Charity first to bring home-grown cardboard baby boxes to New Zealand

BabyStart has become the first New Zealand organisation to produce a version of the baby box – a Finnish tradition dating back almost 80 years.

Constructed from cardboard and manufactured locally, the box contains around 40 items ranging from clothing and nappies through to a book and toy. In addition, it contains a fitted mattress and bedding which allow it to be used as a baby’s first bed, much the same as a bassinet.box-lid-askew-side

The concept originated in Finland in 1938 and was initially only for disadvantaged families. In 1949 it was made universally state funded and now around 40,000 boxes are distributed at no cost to Finnish babies every year, provided their mothers undergo the required ante-natal health checks.

Co-founder, Philip Horrobin, first heard about the idea in 2013.

“A good friend, Bryan Ward, told me about the idea around the same time Prince George was gifted a box from the Finnish Government. He was working as a Community Police Officer and thought it would be a great idea for New Zealand babies.”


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While he liked the idea, Horrobin had some more pressing matters to deal with at the time.

“My wife Clare and I were expecting our first baby and my mother was living with Motor Neurone Disease so setting up a charity was the last thing on our minds.”

Their baby was born later that year and in 2014 Horrobin’s mother passed away.

“Clare and I spent many hours driving between towns so we could help care for my mother. It was a chance to talk about what we wanted to do with our lives and we both agreed we wanted to give something back. I suppose the combination of becoming parents and losing Mum was a trigger to change the direction we were heading in.”

They contacted Mr Ward and together they formed a charitable trust focused on providing the boxes at no cost to babies in need via midwives and LMCs (Lead Maternity Carers).

The first box was given away in March of 2016 and, according to Mr Horrobin, it was choice-affirming moment.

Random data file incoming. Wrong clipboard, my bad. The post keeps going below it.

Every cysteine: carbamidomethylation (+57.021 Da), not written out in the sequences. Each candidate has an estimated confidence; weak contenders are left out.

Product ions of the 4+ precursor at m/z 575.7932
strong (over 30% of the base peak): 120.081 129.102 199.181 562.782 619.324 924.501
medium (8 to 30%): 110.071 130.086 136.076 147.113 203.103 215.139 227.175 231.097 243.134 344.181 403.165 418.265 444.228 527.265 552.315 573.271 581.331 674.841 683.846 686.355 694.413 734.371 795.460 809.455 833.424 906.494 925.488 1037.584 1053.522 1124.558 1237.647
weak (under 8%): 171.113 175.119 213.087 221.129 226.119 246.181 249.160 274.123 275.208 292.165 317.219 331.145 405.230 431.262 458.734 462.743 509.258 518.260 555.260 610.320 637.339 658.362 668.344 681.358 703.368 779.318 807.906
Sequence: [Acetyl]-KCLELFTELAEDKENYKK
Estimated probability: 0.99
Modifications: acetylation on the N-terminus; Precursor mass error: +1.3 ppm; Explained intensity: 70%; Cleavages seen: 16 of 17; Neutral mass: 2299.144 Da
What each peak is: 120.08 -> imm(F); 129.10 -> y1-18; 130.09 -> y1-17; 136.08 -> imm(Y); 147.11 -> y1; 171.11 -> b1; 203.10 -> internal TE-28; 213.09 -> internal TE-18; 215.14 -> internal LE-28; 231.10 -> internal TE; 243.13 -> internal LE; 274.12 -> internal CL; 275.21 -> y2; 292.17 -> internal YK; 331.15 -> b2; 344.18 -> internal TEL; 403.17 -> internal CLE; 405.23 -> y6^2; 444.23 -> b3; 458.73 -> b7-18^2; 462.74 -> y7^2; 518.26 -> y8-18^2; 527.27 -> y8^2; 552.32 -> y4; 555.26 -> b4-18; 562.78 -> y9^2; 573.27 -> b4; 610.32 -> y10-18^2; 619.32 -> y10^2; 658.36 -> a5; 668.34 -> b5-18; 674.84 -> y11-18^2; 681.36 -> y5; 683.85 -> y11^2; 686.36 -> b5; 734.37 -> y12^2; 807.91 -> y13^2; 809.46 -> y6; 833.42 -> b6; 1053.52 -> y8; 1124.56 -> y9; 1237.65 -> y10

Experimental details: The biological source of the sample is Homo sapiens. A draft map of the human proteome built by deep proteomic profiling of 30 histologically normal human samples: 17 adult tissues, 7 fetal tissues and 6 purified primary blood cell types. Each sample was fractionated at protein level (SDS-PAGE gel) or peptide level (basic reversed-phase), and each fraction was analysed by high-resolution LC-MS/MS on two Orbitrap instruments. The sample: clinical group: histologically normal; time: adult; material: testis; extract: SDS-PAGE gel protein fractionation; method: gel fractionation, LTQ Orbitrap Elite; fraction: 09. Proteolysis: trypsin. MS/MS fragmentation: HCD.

“We were fortunate enough to be there when the first box was given away and we came away knowing we had done the right thing.”

The baby’s sister had died from SUDI (Sudden Unexpected Death in Infancy) the year before and his mother had very little resources available to care for him on his first day home from hospital.

LMC Suez Mills explained her feelings after giving the box away.

“I would have spent the rest of the day running around town trying to find things but being able to give him a box full of everything he needed lifted a huge weight off my shoulders.”

The charity, which has so far been largely self-funded, has now given away more than 80 boxes but wants to expand the programme further. They are seeking funding from the usual charitable avenues of grants, sponsorship and donations but have also come up with a different fundraising technique.

“We even offer the boxes for sale with each one purchased allowing us to give an identical one to a baby in need. They’re a significant cost at $750 so we expect them to be the sort of thing several people pitch in for as a baby shower present – or perhaps a gift from generous grandparents,” Horrobin said.

The Horrobins can also attest to the usefulness of the box. Their second child was born last year and has only recently graduated to a cot after sleeping in a cardboard box every day.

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